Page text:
Remember the last time you experienced a professional failure or setback? Of course you do.
What went wrong? Was your strategy flawed? Did you miscalculate costs? Did the client suddenly bail on you? Did a vendor let you down? What if the thing you think created the problem was only a symptom of another, deeper issue? What if the problem is really your team?
Who you are is who you attract. I call it the “Law of Magnetism.” As leaders, we tend to draw in people like ourselves, and we tend to hire them. It can be a real problem. Building a team that is too like-minded is the same as filling a golf bag with only 9-irons. We limit ourselves, and that puts us at a disadvantage.
We value diversity; it erodes prejudice. That’s an important goal, but diversity also has a practical side: It overcomes the gaps created by a team that lacks variety.
Let’s explore what happens when your team isn’t filled with clones of yourself:
• Diversity minimizes the giftedness gap. I can count on one hand the things I’m good at. In just about everything else, I’m worthless. Should I spend my life trying to improve my weaknesses? No. I partner with others who have strengths I lack.
For years I’ve relied on my son for anything tech-related—and I don’t mean only now that he’s an adult. When he was 12 years old, he was my go-to team member. And he still is. He’s a master.
• Diversity bridges the knowledge gap. If you’re a successful leader, you’ll reach a point when you can’t know everything about your company’s ins and outs. It’s inevitable. The more complex your organization, the greater the knowledge gap you’ll experience. To continue being successful, you must rely on the knowledge of others.
If you were building your dream home, would you want a construction crew comprised entirely of the world’s best plumbers? Of course not. You would want plumbers, electricians, carpenters, concrete specialists, roofers, landscapers, designers—the whole spectrum of tradespeople. If everyone on your team is just like you, then you’ll have access to knowledge only like yours.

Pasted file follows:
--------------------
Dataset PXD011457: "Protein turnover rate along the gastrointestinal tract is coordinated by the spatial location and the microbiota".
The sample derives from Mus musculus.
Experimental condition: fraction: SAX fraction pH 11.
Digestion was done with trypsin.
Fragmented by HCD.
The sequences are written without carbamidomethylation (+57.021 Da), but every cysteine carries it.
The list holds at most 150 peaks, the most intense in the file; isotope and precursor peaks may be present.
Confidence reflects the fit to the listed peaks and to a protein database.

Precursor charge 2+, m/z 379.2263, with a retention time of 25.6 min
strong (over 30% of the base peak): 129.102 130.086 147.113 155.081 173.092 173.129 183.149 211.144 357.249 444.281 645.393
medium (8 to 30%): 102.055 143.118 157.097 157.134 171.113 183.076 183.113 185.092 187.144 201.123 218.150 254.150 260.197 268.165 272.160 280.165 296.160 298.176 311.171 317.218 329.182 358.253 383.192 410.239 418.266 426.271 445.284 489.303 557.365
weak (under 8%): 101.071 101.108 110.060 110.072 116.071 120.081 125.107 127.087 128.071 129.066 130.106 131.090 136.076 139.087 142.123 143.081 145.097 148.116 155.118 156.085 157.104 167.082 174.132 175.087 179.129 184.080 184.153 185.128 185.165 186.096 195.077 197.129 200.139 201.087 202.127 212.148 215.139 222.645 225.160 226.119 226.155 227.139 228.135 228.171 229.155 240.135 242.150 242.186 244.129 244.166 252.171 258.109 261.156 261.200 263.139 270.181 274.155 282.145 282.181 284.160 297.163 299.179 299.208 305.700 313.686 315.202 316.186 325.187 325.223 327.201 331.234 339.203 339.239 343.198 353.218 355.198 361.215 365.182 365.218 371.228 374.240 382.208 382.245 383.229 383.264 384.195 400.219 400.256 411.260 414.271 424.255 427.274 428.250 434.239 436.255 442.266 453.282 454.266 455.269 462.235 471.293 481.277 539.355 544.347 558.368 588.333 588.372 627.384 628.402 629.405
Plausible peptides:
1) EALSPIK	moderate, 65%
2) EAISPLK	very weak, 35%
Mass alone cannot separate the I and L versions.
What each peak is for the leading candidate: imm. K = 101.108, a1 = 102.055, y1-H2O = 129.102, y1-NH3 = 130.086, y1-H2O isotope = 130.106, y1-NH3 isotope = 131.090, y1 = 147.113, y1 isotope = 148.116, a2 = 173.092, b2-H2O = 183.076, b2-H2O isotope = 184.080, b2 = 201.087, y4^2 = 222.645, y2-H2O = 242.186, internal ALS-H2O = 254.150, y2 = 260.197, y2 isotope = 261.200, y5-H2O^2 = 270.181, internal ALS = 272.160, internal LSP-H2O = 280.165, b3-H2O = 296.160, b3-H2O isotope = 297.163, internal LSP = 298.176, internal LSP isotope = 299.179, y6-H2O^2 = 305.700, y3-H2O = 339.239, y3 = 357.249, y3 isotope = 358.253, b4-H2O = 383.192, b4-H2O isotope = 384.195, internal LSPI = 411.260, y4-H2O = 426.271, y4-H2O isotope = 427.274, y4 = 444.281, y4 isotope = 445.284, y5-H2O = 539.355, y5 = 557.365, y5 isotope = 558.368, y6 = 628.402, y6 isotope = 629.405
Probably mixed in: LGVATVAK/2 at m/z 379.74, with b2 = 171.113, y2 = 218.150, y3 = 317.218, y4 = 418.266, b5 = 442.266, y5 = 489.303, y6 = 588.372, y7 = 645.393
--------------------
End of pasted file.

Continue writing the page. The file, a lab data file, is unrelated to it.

• Diversity eliminates the perspective gap. You’ve probably heard the old story of the six blind men who encountered an elephant. One felt the animal’s side and said they had come upon a wall. The second felt the animal’s tusk and said, “No. It’s a spear.” The others asserted they had found a snake, a tree, a fan, and a rope. None of them could tell that an elephant stood before them because they lacked the perspective to observe the big picture.
You and I are more like those blind men than we would like to admit. Our perspective is limited. If we recruit others with different viewpoints—and use our leadership to bring them together—we will see the bigger picture.
• Diversity closes the experience gap. A Chinese proverb says, “To know the road ahead, ask those coming back.” That’s the essence of how to close the experience gap. We need to seek out those who have had experiences different from our own.
As a young leader, I had all the energy in the world and looked to others to gain from their experience. Now that I’m 68, I’m often the one with the greater experience. Others have the greater energy. But we still need each other. Even with wisdom gleaned from a lifetime, I still seek out those who have traveled different roads.
• Diversity overcomes the problem-solving gap. Too often people believe that creative breakthroughs are the result of a lone genius’s eureka moment. That only happens in movies. Shared thinking is always stronger than solo thinking. When you pull together a diverse group of skilled thinkers, they come up with better, more creative solutions than any single person or homogenized group.
Now, analyze your own practices. Do you keep fishing in the same talent pool? Do you keep hiring clones of yourself? How much might that homogeneity be limiting your success?
Maybe you are hiring a diverse group. If so, are you truly harnessing the power of that mix? Do you expect everyone to conform to the norm and fit in the box you defined? Or are you recognizing and valuing the differences in individual backgrounds, gifts, experiences and perspectives and inviting each team member to contribute his best? You might be surprised by how much horsepower you can get out of a small but diverse group.
John C. Maxwell, an internationally respected leadership expert, speaker, and author who has sold more than 18 million books, has been named an inaugural SUCCESS Ambassador. Dr. Maxwell is the founder of EQUIP, a non-profit organization that has trained more than 5 million leaders in 126 countries worldwide. A New York Times, Wall Street Journal and BusinessWeek; best-selling author, Maxwell has written three books that have sold more than a million copies.